August 21st, 2005
My summer has ended with our return from Martha’s Vineyard. Now I have to patiently wait while everyone else returns from their vacations over the next two weeks and the market attempts to move decisively in one direction or another. The S&P500 is almost exactly where it was nearly 9 months ago at the beginning of the year and 5.0% above a high during the week of March 5, 2004.
However, when looking at the S&P500 as an arithmetic average of the companies comprising the index and the performance of large companies represent no greater a contribution to the index’s performance than do small companies (the RYDEX index, or RSP) rather than a capital-weighted average, then the average stock is up 4.8% to date. When compared against the March, 2004 peak, the S&P500 is up 11.8%. Obviously, small-cap stocks have been outperforming the large caps (chart below of RSP in dark line as compared against weighted S&P500 in light).
The performance is disappointing and anything but robust (except for companies in the various oil and energy sectors) it should be looked at in the context of the strong headwinds that stocks have been bucking, most notably the rising interest rates, exploding oil prices, possible real estate bubble and the age of the current economic expansion. A contrarian might say that this has actually been an excellent performance and portends a much more buoyant market over the next several quarters as these headwinds die down and even perhaps reverse.
In the NY Times, Jonathan Fuerbringer wrote in his “Portfolios, etc.” column:
“For now, the environment for stocks is O.K.–but not great. The bullishness indicator of the American Association of Individual Investors, which worries investors when it is too high, has only recently fallen below the excessive optimism level. So that is just a mild positive ofr stocks. The PE ratio of the S&P500 is down to 19.89, well below its highs but still above historical averages….But a stock rally could be started by a retreat in oil prices, which would ease fears of slowing economic and corporate earnings growth….So it’s a seesaw battle between oil and interest rates and stocks and bonds. It may be a very long season of the doldrums.”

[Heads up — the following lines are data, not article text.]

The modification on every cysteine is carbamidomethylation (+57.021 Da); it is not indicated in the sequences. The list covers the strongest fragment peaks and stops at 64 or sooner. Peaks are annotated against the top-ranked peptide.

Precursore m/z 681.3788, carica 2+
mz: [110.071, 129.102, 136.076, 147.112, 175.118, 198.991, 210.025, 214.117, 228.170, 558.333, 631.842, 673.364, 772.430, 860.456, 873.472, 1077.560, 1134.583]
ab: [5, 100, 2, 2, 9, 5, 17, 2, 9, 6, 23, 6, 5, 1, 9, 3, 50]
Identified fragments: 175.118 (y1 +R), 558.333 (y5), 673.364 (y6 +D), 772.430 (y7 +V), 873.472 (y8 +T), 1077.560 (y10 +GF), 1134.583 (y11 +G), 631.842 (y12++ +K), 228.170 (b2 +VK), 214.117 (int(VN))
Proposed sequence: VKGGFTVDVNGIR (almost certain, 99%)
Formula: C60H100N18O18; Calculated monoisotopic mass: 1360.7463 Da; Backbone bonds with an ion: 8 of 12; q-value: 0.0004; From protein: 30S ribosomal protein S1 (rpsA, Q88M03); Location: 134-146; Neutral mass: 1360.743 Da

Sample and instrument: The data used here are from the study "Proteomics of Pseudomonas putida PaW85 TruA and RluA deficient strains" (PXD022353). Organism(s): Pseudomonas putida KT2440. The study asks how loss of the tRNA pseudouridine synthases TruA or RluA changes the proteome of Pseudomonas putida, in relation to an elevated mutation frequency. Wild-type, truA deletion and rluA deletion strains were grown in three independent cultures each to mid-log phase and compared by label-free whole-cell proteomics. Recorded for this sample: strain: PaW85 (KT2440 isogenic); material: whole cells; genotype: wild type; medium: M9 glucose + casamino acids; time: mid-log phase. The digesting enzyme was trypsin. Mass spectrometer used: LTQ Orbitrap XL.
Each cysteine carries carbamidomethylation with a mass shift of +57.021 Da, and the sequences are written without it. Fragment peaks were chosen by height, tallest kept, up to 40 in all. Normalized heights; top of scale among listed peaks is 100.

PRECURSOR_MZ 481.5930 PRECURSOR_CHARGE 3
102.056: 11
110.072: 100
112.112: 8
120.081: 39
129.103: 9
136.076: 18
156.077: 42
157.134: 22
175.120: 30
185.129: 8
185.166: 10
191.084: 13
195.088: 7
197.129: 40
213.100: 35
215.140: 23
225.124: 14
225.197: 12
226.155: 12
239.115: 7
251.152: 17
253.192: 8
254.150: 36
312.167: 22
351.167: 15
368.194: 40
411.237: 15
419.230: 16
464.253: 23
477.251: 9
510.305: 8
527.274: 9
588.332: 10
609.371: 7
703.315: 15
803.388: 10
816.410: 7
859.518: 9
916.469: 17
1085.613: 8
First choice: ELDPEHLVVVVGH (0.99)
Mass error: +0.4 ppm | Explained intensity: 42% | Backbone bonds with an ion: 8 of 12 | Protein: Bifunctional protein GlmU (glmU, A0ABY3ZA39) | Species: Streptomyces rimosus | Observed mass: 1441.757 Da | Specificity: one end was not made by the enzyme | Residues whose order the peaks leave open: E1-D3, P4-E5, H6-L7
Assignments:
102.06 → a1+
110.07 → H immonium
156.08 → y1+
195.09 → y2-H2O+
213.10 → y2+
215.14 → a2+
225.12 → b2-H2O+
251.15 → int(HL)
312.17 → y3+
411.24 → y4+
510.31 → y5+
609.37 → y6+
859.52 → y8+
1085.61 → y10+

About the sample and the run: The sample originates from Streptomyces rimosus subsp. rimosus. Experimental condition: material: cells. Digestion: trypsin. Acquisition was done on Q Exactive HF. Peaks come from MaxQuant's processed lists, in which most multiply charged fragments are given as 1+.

Will the risk premium and the speculative fervent abate to allow the economy to stabilize at these higher oil price levels? Will the Fed, seeing signs that the economy has begun to soften (most recently evidenced by weak retail sales projections) temporarily cease their tightening? Will the hot money that’s been chasing the quick flip in real estate now migrate to relatively undervalued and lagging industry sectors in the stock market? I believe that this might be the case and, over the next several quarters, the upward momentum in these relatively undervalued sectors, especially technology, will begin to increase. Examples include the Semiconductor Holders etf (SMH):
or the Broadband Holders eft (BDH):
or the Internet Infrastructure Holders etf (IIH):
Or, finally, the Software Holders eft (SWH):
And what might be the spark that lights the fire under these sectors? It just might be the Google. To quote FT.com:
“Google, the idiosyncratic internet company, which loves to set challenging and quirky intelligence tests to job aspirants, announced almost a year to the day after its initial public offering that it would be issuing an additional 14,159,265 shares. Add a leading 3 and the numbers are the same as 3.14159265, or Pi – the ratio of the circumference to the diameter of a circle…..Google (NASDAQ:GOOG) followers quickly solved the maths clue hidden in its secondary offering of shares on Thursday. Now they have to figure out the bigger mystery of what it will do with the $4bn it plans to raise. “
Whatever their plans, a by-product just might be to raise stock prices of the whole tech sector.